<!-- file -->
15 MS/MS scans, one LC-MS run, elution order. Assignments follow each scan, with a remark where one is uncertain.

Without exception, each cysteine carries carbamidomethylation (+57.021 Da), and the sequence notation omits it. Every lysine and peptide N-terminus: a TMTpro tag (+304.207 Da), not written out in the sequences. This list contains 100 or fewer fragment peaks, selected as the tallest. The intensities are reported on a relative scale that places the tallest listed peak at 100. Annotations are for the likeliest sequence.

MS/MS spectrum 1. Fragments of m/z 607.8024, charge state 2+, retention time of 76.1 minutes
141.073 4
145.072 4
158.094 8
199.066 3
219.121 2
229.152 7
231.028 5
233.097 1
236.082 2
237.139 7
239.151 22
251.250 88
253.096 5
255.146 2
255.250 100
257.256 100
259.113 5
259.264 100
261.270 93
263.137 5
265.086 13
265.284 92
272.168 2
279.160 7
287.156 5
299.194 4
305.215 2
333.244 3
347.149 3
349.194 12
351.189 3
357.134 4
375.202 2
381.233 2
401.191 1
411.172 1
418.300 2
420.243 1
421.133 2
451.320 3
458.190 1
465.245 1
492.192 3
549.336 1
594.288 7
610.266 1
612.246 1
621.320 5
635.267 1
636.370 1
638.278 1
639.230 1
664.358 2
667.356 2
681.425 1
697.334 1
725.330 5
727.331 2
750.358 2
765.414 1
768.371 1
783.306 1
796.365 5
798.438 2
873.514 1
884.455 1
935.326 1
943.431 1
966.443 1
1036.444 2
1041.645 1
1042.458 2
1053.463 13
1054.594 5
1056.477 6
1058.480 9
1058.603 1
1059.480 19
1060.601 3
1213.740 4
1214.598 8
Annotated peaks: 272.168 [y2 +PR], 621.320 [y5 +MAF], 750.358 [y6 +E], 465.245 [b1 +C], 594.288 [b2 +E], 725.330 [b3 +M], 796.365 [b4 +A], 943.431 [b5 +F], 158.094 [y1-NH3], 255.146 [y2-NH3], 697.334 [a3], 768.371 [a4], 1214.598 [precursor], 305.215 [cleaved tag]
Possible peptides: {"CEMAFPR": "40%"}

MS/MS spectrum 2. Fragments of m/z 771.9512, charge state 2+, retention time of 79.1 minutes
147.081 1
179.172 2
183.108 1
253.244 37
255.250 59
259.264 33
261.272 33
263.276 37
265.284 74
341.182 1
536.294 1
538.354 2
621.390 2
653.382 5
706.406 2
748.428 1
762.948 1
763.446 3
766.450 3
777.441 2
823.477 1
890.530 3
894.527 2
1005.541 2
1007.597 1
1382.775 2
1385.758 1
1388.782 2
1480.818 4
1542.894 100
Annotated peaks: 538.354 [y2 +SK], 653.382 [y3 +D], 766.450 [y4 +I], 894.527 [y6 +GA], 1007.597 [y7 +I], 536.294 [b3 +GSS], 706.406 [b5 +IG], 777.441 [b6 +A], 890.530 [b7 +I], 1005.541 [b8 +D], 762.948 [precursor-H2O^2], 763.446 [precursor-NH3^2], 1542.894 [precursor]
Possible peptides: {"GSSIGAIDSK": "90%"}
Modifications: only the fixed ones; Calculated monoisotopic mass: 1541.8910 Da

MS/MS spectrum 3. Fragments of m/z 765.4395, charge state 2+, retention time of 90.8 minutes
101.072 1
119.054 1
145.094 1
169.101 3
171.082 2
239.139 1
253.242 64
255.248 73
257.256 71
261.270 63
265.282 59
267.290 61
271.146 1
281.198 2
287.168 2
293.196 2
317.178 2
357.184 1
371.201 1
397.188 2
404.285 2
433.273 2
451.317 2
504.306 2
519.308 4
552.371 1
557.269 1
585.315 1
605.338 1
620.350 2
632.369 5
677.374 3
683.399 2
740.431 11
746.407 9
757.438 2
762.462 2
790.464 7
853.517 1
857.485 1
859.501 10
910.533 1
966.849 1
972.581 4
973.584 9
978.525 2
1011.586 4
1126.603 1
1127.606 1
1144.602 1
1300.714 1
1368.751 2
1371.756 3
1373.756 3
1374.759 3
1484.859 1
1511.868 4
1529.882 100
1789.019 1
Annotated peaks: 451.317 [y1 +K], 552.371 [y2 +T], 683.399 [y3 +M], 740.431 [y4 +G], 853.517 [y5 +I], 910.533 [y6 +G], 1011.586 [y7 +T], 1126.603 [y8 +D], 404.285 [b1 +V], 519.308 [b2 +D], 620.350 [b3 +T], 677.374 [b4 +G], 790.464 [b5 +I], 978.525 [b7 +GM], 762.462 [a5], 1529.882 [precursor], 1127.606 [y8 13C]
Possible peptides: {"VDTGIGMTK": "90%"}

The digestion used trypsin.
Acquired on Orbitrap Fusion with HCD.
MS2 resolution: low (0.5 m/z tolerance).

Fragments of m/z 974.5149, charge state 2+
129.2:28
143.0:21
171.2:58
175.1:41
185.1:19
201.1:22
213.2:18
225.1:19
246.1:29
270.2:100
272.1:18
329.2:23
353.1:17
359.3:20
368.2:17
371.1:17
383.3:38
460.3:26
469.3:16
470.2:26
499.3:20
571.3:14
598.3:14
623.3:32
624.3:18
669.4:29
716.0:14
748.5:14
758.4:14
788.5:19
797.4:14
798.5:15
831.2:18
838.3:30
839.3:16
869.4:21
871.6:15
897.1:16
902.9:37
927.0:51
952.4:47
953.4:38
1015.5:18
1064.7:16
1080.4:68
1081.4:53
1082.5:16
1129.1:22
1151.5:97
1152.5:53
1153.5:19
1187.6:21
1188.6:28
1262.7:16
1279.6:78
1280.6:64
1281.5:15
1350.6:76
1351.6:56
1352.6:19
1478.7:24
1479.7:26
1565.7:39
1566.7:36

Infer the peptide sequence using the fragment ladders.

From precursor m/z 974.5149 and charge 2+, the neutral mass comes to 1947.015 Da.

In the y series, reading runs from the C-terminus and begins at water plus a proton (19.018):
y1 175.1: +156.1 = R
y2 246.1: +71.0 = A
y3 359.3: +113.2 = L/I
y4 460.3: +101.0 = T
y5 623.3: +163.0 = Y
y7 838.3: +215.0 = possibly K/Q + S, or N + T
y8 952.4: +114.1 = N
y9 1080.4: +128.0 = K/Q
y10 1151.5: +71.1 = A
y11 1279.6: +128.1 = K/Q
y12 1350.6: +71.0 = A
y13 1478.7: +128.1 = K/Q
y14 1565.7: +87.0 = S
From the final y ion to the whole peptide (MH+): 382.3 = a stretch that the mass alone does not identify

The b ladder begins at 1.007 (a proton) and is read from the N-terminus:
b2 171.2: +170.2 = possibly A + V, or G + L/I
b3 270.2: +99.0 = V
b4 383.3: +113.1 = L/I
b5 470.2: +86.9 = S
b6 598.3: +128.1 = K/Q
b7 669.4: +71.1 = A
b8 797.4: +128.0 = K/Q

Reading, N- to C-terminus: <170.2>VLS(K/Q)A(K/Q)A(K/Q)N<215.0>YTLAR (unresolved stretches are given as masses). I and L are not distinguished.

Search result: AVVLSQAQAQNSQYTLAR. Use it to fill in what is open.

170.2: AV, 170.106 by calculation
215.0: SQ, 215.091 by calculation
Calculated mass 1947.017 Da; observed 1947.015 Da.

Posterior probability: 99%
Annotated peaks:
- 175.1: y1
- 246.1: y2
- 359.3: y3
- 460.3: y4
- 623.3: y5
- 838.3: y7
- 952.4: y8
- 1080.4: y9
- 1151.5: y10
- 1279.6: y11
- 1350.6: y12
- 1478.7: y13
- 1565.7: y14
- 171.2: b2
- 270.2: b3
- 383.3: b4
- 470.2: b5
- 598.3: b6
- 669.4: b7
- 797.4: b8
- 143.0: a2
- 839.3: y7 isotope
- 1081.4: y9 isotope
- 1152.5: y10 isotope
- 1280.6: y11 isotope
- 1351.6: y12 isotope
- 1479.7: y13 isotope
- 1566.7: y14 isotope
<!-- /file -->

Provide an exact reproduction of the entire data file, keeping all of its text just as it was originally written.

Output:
15 MS/MS scans, one LC-MS run, elution order. Assignments follow each scan, with a remark where one is uncertain.

Without exception, each cysteine carries carbamidomethylation (+57.021 Da), and the sequence notation omits it. Every lysine and peptide N-terminus: a TMTpro tag (+304.207 Da), not written out in the sequences. This list contains 100 or fewer fragment peaks, selected as the tallest. The intensities are reported on a relative scale that places the tallest listed peak at 100. Annotations are for the likeliest sequence.

MS/MS spectrum 1. Fragments of m/z 607.8024, charge state 2+, retention time of 76.1 minutes
141.073 4
145.072 4
158.094 8
199.066 3
219.121 2
229.152 7
231.028 5
233.097 1
236.082 2
237.139 7
239.151 22
251.250 88
253.096 5
255.146 2
255.250 100
257.256 100
259.113 5
259.264 100
261.270 93
263.137 5
265.086 13
265.284 92
272.168 2
279.160 7
287.156 5
299.194 4
305.215 2
333.244 3
347.149 3
349.194 12
351.189 3
357.134 4
375.202 2
381.233 2
401.191 1
411.172 1
418.300 2
420.243 1
421.133 2
451.320 3
458.190 1
465.245 1
492.192 3
549.336 1
594.288 7
610.266 1
612.246 1
621.320 5
635.267 1
636.370 1
638.278 1
639.230 1
664.358 2
667.356 2
681.425 1
697.334 1
725.330 5
727.331 2
750.358 2
765.414 1
768.371 1
783.306 1
796.365 5
798.438 2
873.514 1
884.455 1
935.326 1
943.431 1
966.443 1
1036.444 2
1041.645 1
1042.458 2
1053.463 13
1054.594 5
1056.477 6
1058.480 9
1058.603 1
1059.480 19
1060.601 3
1213.740 4
1214.598 8
Annotated peaks: 272.168 [y2 +PR], 621.320 [y5 +MAF], 750.358 [y6 +E], 465.245 [b1 +C], 594.288 [b2 +E], 725.330 [b3 +M], 796.365 [b4 +A], 943.431 [b5 +F], 158.094 [y1-NH3], 255.146 [y2-NH3], 697.334 [a3], 768.371 [a4], 1214.598 [precursor], 305.215 [cleaved tag]
Possible peptides: {"CEMAFPR": "40%"}

MS/MS spectrum 2. Fragments of m/z 771.9512, charge state 2+, retention time of 79.1 minutes
147.081 1
179.172 2
183.108 1
253.244 37
255.250 59
259.264 33
261.272 33
263.276 37
265.284 74
341.182 1
536.294 1
538.354 2
621.390 2
653.382 5
706.406 2
748.428 1
762.948 1
763.446 3
766.450 3
777.441 2
823.477 1
890.530 3
894.527 2
1005.541 2
1007.597 1
1382.775 2
1385.758 1
1388.782 2
1480.818 4
1542.894 100
Annotated peaks: 538.354 [y2 +SK], 653.382 [y3 +D], 766.450 [y4 +I], 894.527 [y6 +GA], 1007.597 [y7 +I], 536.294 [b3 +GSS], 706.406 [b5 +IG], 777.441 [b6 +A], 890.530 [b7 +I], 1005.541 [b8 +D], 762.948 [precursor-H2O^2], 763.446 [precursor-NH3^2], 1542.894 [precursor]
Possible peptides: {"GSSIGAIDSK": "90%"}
Modifications: only the fixed ones; Calculated monoisotopic mass: 1541.8910 Da

MS/MS spectrum 3. Fragments of m/z 765.4395, charge state 2+, retention time of 90.8 minutes
101.072 1
119.054 1
145.094 1
169.101 3
171.082 2
239.139 1
253.242 64
255.248 73
257.256 71
261.270 63
265.282 59
267.290 61
271.146 1
281.198 2
287.168 2
293.196 2
317.178 2
357.184 1
371.201 1
397.188 2
404.285 2
433.273 2
451.317 2
504.306 2
519.308 4
552.371 1
557.269 1
585.315 1
605.338 1
620.350 2
632.369 5
677.374 3
683.399 2
740.431 11
746.407 9
757.438 2
762.462 2
790.464 7
853.517 1
857.485 1
859.501 10
910.533 1
966.849 1
972.581 4
973.584 9
978.525 2
1011.586 4
1126.603 1
1127.606 1
1144.602 1
1300.714 1
1368.751 2
1371.756 3
1373.756 3
1374.759 3
1484.859 1
1511.868 4
1529.882 100
1789.019 1
Annotated peaks: 451.317 [y1 +K], 552.371 [y2 +T], 683.399 [y3 +M], 740.431 [y4 +G], 853.517 [y5 +I], 910.533 [y6 +G], 1011.586 [y7 +T], 1126.603 [y8 +D], 404.285 [b1 +V], 519.308 [b2 +D], 620.350 [b3 +T], 677.374 [b4 +G], 790.464 [b5 +I], 978.525 [b7 +GM], 762.462 [a5], 1529.882 [precursor], 1127.606 [y8 13C]
Possible peptides: {"VDTGIGMTK": "90%"}

The digestion used trypsin.
Acquired on Orbitrap Fusion with HCD.
MS2 resolution: low (0.5 m/z tolerance).

Fragments of m/z 974.5149, charge state 2+
129.2:28
143.0:21
171.2:58
175.1:41
185.1:19
201.1:22
213.2:18
225.1:19
246.1:29
270.2:100
272.1:18
329.2:23
353.1:17
359.3:20
368.2:17
371.1:17
383.3:38
460.3:26
469.3:16
470.2:26
499.3:20
571.3:14
598.3:14
623.3:32
624.3:18
669.4:29
716.0:14
748.5:14
758.4:14
788.5:19
797.4:14
798.5:15
831.2:18
838.3:30
839.3:16
869.4:21
871.6:15
897.1:16
902.9:37
927.0:51
952.4:47
953.4:38
1015.5:18
1064.7:16
1080.4:68
1081.4:53
1082.5:16
1129.1:22
1151.5:97
1152.5:53
1153.5:19
1187.6:21
1188.6:28
1262.7:16
1279.6:78
1280.6:64
1281.5:15
1350.6:76
1351.6:56
1352.6:19
1478.7:24
1479.7:26
1565.7:39
1566.7:36

Infer the peptide sequence using the fragment ladders.

From precursor m/z 974.5149 and charge 2+, the neutral mass comes to 1947.015 Da.

In the y series, reading runs from the C-terminus and begins at water plus a proton (19.018):
y1 175.1: +156.1 = R
y2 246.1: +71.0 = A
y3 359.3: +113.2 = L/I
y4 460.3: +101.0 = T
y5 623.3: +163.0 = Y
y7 838.3: +215.0 = possibly K/Q + S, or N + T
y8 952.4: +114.1 = N
y9 1080.4: +128.0 = K/Q
y10 1151.5: +71.1 = A
y11 1279.6: +128.1 = K/Q
y12 1350.6: +71.0 = A
y13 1478.7: +128.1 = K/Q
y14 1565.7: +87.0 = S
From the final y ion to the whole peptide (MH+): 382.3 = a stretch that the mass alone does not identify

The b ladder begins at 1.007 (a proton) and is read from the N-terminus:
b2 171.2: +170.2 = possibly A + V, or G + L/I
b3 270.2: +99.0 = V
b4 383.3: +113.1 = L/I
b5 470.2: +86.9 = S
b6 598.3: +128.1 = K/Q
b7 669.4: +71.1 = A
b8 797.4: +128.0 = K/Q

Reading, N- to C-terminus: <170.2>VLS(K/Q)A(K/Q)A(K/Q)N<215.0>YTLAR (unresolved stretches are given as masses). I and L are not distinguished.

Search result: AVVLSQAQAQNSQYTLAR. Use it to fill in what is open.

170.2: AV, 170.106 by calculation
215.0: SQ, 215.091 by calculation
Calculated mass 1947.017 Da; observed 1947.015 Da.

Posterior probability: 99%
Annotated peaks:
- 175.1: y1
- 246.1: y2
- 359.3: y3
- 460.3: y4
- 623.3: y5
- 838.3: y7
- 952.4: y8
- 1080.4: y9
- 1151.5: y10
- 1279.6: y11
- 1350.6: y12
- 1478.7: y13
- 1565.7: y14
- 171.2: b2
- 270.2: b3
- 383.3: b4
- 470.2: b5
- 598.3: b6
- 669.4: b7
- 797.4: b8
- 143.0: a2
- 839.3: y7 isotope
- 1081.4: y9 isotope
- 1152.5: y10 isotope
- 1280.6: y11 isotope
- 1351.6: y12 isotope
- 1479.7: y13 isotope
- 1566.7: y14 isotope